FORT POLK, La. — As Afghan insurgents closed in on 1st Cavalry Division soldiers, gunfire from the enemy force grew louder during a force-on-force training exercise at Joint Combat Outpost Turani.
Although troopers of the 2nd Brigade Combat Team’s 4th Squadron, 9th Cavalry Regiment developed intelligence over several days leading up to the mock attack, insurgents “killed” at least 200 soldiers stationed there.
“Strangely enough, you would think that in Afghanistan, the Taliban, who is the main enemy over there, would want us to leave,” said Maj. John Sandler, 4th Squadron’s operations officer. “But to some degree, it’s a political information operations victory to be seen fighting us out the door.”
The squadron’s exercise was designed around a mission to close down a joint combat outpost downrange that the Afghan National Army no longer needs, Sandler said.
This is exactly the mission the “Black Jack” Brigade will have once it deploys to Afghanistan this summer — close outposts and bases downrange. If Afghans don’t want the buildings, some of which have been expanded throughout the 12 years of war, U.S. forces will retrograde and reduce the buildings’ structure. About 3,200 soldiers are training for that mission at the Joint Readiness Training Center at Fort Polk, La., this month to support the 2014 withdrawal of U.S. forces from Afghanistan.
Lt. Col. Robert Smith, squadron commander, said soldiers started training for this mission in February, focusing on individual soldier skills, with an emphasis on marksmanship and learning how to employ and operate counter-roadside bomb equipment. The training’s intensity increased during force-on-force exercises.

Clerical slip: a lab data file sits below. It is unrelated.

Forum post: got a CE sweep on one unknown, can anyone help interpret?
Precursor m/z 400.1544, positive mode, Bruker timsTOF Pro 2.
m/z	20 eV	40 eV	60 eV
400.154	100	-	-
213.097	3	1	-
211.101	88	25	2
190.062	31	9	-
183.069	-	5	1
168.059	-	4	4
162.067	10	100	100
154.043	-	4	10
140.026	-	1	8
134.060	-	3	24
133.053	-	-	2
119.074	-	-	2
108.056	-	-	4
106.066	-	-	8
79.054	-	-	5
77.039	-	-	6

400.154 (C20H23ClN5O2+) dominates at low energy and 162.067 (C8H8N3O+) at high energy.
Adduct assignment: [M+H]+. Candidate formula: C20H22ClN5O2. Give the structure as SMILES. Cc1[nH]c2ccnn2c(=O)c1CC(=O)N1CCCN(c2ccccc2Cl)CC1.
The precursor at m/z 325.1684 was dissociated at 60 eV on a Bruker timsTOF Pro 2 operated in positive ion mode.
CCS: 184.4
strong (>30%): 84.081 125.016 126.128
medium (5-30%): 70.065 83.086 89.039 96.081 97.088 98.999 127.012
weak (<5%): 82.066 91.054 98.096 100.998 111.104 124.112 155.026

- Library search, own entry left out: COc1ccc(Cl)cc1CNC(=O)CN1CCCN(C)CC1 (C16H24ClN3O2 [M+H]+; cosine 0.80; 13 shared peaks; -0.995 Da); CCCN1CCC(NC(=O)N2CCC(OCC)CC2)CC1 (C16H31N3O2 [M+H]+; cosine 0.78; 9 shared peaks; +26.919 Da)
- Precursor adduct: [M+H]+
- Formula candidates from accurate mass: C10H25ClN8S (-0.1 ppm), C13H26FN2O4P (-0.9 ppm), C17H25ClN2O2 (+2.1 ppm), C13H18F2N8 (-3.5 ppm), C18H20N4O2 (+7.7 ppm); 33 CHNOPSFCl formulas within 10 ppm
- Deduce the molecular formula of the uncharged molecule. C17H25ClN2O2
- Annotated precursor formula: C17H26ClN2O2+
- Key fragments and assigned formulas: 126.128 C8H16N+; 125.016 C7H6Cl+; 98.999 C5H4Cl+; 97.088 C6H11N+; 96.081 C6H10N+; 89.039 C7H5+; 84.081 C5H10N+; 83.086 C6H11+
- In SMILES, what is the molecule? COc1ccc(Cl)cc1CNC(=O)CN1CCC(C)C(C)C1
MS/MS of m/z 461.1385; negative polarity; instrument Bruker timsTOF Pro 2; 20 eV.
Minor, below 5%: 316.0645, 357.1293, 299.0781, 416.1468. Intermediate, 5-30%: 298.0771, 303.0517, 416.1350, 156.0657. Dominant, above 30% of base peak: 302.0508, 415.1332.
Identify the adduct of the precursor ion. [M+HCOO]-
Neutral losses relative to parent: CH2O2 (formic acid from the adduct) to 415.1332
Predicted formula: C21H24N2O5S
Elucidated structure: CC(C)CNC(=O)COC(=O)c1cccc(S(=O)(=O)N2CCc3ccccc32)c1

“We run the whole gambit,” Sandler said. “At different levels, we do different training. … It’s tough. It’s a very condensed timeline. We’re probably running on about two hours of sleep a night.”
Because of the training’s brevity, Smith said one day at the center replicates about seven days in combat. “It’s meant to do that to put you under stress and see where you’ll make the mistakes so you’ll learn from them,” he said. The mass causalities during the attack will stick out in many soldiers’ minds once they’re downrange fighting for real.
“If we came down here and we defeated the enemy as they attacked, we wouldn’t learn anything. When you put us in this kind of situation … there are things you forget to think about and as they occur, you learn a lesson,” Smith said. “(If) we find ourselves in this same position in Afghanistan, they’re going to think of today.”
While it’s unlikely for a squadron to be overrun like the “Dark Horse” squadron was during Saturday’s attack, Sandler said it’s all a part of training.
“A lot of people maybe start doubting themselves (when they lose), but as leaders, it’s our job to remind them that we’re like a rubber band,” Smith said. “If you don’t stretch it, it doesn’t get any more elastic. They were stretched to the breaking point. Now it’s our responsibility to ask ourselves what we learned, how we’re going to integrate it (downrange).”